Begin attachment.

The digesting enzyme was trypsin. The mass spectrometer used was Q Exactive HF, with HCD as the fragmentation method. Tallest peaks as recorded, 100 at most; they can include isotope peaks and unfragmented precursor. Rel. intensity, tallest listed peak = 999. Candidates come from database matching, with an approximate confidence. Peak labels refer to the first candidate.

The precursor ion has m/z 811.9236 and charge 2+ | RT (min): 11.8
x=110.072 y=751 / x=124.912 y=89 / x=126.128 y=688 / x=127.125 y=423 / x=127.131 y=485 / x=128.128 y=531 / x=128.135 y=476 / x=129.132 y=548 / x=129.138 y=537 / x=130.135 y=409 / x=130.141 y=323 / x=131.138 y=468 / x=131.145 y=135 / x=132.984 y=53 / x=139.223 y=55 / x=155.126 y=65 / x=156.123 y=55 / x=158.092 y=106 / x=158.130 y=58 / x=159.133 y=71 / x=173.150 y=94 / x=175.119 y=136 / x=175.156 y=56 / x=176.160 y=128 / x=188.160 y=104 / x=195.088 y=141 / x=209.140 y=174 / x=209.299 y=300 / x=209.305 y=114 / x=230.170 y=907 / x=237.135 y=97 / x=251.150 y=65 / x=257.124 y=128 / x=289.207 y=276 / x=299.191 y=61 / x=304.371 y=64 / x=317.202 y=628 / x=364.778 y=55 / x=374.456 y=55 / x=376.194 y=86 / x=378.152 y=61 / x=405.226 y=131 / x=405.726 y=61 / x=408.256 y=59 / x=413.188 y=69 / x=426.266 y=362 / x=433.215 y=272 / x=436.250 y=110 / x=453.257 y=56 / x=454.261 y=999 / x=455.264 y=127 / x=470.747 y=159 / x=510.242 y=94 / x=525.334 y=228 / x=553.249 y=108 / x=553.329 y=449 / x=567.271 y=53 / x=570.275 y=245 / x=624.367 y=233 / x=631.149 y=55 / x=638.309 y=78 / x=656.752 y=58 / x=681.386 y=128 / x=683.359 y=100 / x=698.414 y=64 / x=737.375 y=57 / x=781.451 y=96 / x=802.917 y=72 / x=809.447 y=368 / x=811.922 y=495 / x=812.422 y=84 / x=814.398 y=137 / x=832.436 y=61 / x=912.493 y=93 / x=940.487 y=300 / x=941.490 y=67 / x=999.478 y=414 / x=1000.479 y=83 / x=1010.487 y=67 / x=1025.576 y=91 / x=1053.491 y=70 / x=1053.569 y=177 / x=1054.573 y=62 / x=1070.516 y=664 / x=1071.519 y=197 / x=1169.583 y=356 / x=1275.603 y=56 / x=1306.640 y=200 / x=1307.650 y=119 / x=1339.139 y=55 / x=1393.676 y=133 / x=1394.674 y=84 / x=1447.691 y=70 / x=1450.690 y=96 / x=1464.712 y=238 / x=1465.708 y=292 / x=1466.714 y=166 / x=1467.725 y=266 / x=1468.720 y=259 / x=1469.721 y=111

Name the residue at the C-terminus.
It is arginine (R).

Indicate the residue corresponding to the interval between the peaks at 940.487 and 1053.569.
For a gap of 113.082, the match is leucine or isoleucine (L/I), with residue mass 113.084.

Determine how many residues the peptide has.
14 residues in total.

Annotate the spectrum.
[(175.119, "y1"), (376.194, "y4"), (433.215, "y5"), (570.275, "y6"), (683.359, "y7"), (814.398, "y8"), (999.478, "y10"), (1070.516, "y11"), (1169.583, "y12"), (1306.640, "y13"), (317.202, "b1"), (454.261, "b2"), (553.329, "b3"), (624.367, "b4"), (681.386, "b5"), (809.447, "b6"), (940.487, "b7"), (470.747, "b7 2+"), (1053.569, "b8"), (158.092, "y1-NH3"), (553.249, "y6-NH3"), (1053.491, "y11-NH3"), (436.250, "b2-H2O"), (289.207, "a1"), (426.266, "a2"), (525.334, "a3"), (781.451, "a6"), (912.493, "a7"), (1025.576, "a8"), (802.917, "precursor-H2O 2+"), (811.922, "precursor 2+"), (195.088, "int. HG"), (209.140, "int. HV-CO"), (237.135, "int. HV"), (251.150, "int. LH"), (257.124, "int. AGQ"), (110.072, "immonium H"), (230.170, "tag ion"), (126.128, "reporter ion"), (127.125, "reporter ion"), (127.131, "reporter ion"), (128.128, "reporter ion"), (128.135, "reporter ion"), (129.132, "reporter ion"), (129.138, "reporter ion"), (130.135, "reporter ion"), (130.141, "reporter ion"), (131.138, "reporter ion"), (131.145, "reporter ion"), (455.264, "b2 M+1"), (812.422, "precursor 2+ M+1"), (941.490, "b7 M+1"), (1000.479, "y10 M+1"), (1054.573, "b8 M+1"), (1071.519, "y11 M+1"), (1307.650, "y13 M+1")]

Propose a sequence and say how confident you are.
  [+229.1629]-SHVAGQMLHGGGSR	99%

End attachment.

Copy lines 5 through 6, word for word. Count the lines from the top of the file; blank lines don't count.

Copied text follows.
It is arginine (R).

Indicate the residue corresponding to the interval between the peaks at 940.487 and 1053.569.